Is the concept clear to you? It is true, however, that the Bologna-based Red team were able to exploit an advantage in the recent past when it decided to compete in the so-called 'Open' category, which was easier in terms of development and litres of fuel.

For this year, however, the GP24 is still the bike to beat.

“I believe - said Gigi - that the GP24 is a fairly big step compared to the 23. There are times you need to make a revolution and other times just simple evolutions. Between now and 2026, when the regulations will change... there will be more evolutions than revolutions in Ducati. We have consolidated an important base, but the others are pushing hard and the regulations give them the possibility to do so. We will have to be careful."

The attack on Ducati, as we were saying, will come from multiple fronts and perhaps the technical one is not the most important. Ducati today has four teams because it offered the satellite teams the best bike of the lot, but politics is making sure that this never happens again. But how? Dall'Igna doesn't mince his words.

“Other manufacturers are pushing hard, and have the possibility of making significant discounts, the organizer will grant them bonuses, for us it will be very complicated to continue with four teams, but we will try until the end. However, I believe that it will be difficult to maintain all four teams next year,” he concluded.

But what does it mean? Simply, that Yamaha might even be able to almost afford to give away its official bikes, and which team could give up on such a gift?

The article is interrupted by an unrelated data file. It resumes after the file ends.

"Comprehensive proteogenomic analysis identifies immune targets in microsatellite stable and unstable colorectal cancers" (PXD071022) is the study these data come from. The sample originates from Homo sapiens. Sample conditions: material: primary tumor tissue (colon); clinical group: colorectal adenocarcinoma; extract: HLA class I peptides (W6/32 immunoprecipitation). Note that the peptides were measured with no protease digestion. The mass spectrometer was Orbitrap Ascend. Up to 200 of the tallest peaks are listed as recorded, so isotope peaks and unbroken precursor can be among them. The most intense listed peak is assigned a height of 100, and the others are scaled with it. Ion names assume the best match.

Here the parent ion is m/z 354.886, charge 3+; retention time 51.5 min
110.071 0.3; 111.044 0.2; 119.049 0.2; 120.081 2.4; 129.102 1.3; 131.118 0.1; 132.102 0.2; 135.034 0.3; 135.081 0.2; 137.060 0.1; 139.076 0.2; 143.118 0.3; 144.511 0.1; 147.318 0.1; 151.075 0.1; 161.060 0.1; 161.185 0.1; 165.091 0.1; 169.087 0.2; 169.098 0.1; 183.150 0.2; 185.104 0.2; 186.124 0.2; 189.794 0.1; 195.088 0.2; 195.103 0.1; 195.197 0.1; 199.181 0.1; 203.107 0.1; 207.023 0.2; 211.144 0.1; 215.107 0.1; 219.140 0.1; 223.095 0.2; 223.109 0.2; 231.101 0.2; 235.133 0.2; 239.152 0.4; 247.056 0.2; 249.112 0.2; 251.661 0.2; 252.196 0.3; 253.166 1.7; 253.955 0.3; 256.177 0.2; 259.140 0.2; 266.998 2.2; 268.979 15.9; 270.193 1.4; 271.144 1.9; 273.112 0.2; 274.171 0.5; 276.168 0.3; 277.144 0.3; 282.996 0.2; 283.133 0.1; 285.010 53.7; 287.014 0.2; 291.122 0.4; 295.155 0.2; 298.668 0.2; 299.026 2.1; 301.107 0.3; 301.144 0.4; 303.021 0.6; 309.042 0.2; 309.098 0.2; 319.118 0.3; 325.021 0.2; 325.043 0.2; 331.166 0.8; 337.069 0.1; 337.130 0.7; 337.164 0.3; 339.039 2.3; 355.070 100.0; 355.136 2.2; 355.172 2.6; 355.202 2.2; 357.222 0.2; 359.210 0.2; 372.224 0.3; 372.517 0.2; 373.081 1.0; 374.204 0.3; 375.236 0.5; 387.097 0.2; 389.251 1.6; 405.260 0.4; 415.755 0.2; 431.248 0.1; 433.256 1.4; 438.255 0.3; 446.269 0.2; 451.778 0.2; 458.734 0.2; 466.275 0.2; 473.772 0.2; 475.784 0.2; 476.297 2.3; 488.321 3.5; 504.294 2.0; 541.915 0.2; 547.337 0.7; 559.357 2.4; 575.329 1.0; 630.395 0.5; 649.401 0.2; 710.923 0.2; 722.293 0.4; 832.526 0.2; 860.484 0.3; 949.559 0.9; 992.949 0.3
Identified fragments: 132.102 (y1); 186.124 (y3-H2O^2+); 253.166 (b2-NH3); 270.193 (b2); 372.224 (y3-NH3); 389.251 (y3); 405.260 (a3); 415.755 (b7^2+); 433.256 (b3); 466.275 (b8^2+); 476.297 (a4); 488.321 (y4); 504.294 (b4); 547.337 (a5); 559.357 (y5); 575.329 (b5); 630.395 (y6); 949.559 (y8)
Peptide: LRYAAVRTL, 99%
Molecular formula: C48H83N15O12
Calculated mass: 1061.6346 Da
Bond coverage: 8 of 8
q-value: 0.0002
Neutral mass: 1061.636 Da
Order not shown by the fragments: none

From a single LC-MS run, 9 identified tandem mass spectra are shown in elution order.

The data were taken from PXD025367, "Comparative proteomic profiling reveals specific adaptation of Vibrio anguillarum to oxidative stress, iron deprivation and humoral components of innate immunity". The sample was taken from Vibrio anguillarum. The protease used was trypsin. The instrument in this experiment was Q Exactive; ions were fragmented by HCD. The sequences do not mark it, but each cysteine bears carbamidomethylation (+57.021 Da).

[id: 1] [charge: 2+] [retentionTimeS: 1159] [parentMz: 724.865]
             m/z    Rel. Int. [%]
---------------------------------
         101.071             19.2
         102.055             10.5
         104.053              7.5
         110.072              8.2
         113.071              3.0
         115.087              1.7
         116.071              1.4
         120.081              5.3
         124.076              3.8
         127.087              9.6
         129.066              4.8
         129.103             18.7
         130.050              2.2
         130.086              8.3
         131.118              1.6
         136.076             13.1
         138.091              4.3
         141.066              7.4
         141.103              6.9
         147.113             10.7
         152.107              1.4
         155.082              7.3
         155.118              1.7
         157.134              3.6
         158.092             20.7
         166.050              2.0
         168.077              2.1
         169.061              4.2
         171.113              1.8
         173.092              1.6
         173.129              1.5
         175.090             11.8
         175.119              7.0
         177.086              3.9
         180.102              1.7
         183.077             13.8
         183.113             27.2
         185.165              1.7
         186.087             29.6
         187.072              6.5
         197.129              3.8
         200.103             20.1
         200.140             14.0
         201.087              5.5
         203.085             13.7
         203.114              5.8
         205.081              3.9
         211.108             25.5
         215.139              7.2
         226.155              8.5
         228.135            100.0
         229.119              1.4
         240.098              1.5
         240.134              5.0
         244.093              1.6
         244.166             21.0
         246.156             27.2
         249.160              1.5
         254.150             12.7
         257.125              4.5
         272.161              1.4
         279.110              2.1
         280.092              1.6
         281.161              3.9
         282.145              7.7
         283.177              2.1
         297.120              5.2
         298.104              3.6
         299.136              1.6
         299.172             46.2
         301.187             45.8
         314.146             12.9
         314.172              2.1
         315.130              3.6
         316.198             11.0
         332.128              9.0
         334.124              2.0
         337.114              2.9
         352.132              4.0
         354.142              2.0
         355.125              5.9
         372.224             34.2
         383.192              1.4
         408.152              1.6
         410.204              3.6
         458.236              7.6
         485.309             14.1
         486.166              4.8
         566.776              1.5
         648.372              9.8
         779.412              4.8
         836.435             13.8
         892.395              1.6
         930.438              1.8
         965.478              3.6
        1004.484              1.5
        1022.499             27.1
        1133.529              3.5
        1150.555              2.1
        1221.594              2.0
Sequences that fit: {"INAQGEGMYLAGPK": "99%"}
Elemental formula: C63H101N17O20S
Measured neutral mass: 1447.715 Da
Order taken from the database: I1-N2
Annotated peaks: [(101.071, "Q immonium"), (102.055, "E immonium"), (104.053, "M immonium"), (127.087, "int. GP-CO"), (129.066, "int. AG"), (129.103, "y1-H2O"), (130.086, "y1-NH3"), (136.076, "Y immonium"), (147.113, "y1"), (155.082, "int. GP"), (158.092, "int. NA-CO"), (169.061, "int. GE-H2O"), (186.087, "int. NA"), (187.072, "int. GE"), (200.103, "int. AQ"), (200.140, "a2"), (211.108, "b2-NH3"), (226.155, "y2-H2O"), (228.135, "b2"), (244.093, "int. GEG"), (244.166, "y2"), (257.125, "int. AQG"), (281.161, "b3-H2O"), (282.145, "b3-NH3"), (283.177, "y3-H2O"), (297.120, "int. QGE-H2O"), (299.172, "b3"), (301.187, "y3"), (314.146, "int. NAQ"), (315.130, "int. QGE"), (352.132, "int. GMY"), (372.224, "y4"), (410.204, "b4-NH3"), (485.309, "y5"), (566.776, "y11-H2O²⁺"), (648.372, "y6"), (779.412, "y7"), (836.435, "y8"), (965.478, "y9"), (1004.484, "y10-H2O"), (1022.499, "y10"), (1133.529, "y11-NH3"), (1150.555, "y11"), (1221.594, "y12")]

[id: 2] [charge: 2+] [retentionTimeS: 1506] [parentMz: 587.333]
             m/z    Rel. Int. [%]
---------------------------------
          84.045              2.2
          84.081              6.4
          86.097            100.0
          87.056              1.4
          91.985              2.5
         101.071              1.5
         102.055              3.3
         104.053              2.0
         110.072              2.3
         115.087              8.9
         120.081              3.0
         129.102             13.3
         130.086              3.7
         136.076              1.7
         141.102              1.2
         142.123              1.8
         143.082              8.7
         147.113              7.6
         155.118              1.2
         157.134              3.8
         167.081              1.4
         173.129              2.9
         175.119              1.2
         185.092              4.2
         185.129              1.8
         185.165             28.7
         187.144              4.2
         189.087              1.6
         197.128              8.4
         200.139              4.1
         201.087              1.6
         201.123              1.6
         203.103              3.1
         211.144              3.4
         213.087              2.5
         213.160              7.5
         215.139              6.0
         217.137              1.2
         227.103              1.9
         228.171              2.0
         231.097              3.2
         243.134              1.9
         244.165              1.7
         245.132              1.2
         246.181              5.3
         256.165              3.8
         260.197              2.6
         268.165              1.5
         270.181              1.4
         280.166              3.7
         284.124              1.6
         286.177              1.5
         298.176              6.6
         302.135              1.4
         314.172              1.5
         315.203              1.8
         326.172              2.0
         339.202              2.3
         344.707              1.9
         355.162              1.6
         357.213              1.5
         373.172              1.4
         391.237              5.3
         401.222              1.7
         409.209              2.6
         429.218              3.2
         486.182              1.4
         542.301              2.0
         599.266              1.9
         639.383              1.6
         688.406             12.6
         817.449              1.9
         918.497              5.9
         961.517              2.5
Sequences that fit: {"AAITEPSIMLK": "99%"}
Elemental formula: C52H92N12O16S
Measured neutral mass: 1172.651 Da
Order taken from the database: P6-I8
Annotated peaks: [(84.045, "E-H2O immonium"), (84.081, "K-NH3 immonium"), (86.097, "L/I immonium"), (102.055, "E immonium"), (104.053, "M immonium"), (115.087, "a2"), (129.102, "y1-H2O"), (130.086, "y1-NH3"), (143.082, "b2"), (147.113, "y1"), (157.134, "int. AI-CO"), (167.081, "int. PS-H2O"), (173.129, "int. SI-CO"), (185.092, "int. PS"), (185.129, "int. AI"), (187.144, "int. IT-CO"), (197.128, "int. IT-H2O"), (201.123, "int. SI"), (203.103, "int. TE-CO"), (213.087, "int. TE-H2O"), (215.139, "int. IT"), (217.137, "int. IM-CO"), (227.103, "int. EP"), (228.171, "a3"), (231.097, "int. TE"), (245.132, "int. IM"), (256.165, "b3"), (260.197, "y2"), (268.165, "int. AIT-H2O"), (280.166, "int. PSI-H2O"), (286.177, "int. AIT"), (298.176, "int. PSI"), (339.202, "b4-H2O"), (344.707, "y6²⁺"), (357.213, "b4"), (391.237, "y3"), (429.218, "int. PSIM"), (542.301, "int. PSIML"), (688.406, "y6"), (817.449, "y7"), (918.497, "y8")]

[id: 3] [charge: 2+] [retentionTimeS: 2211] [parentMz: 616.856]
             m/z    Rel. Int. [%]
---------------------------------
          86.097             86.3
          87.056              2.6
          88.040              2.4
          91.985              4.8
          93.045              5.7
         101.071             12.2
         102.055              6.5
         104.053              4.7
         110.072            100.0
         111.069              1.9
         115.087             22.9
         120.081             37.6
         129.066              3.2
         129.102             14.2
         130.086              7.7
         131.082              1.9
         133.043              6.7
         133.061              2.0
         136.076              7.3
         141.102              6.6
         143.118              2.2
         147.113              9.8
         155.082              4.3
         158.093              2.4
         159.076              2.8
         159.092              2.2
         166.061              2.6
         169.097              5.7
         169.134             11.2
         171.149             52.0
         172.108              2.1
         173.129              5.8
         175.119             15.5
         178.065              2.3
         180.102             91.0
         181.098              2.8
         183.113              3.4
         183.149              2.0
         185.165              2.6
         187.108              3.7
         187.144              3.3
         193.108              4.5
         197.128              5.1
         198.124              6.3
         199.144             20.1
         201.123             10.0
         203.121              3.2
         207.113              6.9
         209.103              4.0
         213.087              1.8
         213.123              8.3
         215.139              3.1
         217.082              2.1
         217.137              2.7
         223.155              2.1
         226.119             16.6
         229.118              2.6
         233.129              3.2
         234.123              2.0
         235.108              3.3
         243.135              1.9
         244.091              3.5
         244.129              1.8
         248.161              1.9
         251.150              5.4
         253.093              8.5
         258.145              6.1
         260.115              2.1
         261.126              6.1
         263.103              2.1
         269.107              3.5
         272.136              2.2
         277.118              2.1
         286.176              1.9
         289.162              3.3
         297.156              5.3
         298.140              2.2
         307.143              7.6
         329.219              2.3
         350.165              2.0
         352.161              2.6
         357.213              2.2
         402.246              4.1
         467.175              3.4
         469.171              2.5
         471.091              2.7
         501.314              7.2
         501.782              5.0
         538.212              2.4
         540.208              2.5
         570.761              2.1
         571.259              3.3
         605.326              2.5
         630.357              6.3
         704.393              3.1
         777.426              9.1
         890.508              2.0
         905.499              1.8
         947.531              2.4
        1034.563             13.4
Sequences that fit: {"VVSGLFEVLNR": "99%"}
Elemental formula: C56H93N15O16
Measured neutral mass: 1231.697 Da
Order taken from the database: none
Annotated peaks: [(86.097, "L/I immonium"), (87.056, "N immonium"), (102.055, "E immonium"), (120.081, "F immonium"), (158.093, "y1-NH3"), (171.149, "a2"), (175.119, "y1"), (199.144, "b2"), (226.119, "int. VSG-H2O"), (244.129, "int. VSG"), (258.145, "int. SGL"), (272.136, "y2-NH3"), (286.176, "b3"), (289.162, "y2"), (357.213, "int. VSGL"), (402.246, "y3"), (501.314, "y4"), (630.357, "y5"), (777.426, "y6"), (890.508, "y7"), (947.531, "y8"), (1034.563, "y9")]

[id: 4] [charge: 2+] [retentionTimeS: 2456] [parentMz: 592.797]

Ducati, however, has a strong team... but is it cohesive? In fact, it is difficult for us to understand why it has had so many of its men poached away over the last few years. All of them are valuable technicians, however, who have not had any 'gardening' period, i.e. one of inactivity, imposed on them, as happens in F1, so as not to take too many technical secrets to the opponents. Sterlacchini started the ball rolling by moving to KTM and now it is the turn of Max Bartolini, Yamaha's latest signing. But not only that: track engineers Giribuola and Pupulin have also joined the competition and even an expert team manager like Francesco Guidotti.

There must have been some turmoil within the walls of Borgo Panigale if even Paolo Ciabatti decided to move to the newly formed motocross team. Of course, the latter is just a supposition, but it is also true that the politician par excellence of the Ducati team did not like, and was not at all keen on, Marquez's move to Gresini. If it had been up to him, it wouldn't have happened, but the decision was obviously made by Gigi Dall'Igna who, on the contrary, felt proud that the eight-time world champion renounced on 25 million Euros to get on his creation.

“Marquez did things intelligently, he never pushed hard, he crashed only once and considering how much he has crashed in recent years this is already an indication. He approached the bike well, and before long we'll see what he can do..."